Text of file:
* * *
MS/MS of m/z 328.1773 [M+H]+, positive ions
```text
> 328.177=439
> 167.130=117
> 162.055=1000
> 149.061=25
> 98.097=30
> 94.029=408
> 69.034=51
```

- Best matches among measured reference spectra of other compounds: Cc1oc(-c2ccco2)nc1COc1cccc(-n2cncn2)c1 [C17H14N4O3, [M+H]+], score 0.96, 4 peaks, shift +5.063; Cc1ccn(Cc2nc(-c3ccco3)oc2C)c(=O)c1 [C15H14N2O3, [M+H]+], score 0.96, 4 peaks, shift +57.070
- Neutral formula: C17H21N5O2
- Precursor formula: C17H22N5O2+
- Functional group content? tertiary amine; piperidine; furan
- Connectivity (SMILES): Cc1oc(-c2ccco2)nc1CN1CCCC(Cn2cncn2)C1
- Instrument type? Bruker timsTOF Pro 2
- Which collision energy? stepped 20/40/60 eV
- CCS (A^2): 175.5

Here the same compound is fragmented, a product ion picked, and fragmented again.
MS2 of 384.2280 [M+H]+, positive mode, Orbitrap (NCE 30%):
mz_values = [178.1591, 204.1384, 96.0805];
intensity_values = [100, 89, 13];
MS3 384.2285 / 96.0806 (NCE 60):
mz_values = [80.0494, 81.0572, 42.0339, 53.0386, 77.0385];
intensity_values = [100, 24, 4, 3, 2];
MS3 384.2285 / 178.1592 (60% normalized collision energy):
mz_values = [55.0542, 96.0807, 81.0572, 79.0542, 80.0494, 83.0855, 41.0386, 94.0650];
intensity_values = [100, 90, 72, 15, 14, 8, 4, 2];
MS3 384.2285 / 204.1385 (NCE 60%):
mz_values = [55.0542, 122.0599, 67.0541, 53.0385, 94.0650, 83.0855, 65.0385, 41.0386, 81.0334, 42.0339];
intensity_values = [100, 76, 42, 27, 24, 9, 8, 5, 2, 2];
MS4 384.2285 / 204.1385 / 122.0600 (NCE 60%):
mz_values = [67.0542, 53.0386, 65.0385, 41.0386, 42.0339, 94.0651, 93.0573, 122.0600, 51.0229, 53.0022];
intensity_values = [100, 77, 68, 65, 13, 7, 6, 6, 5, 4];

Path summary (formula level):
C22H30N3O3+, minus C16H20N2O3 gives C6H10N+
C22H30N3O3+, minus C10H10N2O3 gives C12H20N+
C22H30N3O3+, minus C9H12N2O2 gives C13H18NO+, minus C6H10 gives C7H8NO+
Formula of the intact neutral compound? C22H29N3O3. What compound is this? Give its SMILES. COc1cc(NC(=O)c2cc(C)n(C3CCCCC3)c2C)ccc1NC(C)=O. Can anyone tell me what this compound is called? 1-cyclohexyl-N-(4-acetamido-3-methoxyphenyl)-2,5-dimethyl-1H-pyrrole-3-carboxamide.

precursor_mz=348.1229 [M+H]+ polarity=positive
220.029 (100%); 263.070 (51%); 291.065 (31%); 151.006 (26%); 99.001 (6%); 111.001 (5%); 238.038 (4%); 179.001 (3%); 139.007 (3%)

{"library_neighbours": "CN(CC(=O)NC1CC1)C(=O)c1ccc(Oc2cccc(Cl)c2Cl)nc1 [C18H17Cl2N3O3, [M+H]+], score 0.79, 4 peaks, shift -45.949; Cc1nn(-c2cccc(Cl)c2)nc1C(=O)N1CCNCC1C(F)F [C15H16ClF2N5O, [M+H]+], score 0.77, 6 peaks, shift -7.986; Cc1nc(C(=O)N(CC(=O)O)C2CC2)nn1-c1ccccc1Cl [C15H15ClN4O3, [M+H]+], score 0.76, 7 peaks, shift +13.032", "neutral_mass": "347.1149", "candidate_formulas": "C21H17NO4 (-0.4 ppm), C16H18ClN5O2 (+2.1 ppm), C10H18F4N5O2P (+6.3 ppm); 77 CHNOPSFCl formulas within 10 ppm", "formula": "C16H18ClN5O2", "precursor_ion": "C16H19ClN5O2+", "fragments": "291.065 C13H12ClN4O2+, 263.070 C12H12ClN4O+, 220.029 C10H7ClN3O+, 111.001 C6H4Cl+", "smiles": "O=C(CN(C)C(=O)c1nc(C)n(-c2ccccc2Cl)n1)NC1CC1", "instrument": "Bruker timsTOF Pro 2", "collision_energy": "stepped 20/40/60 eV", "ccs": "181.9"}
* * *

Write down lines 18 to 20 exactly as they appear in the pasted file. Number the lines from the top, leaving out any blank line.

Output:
- CCS (A^2): 175.5

Here the same compound is fragmented, a product ion picked, and fragmented again.
MS2 of 384.2280 [M+H]+, positive mode, Orbitrap (NCE 30%):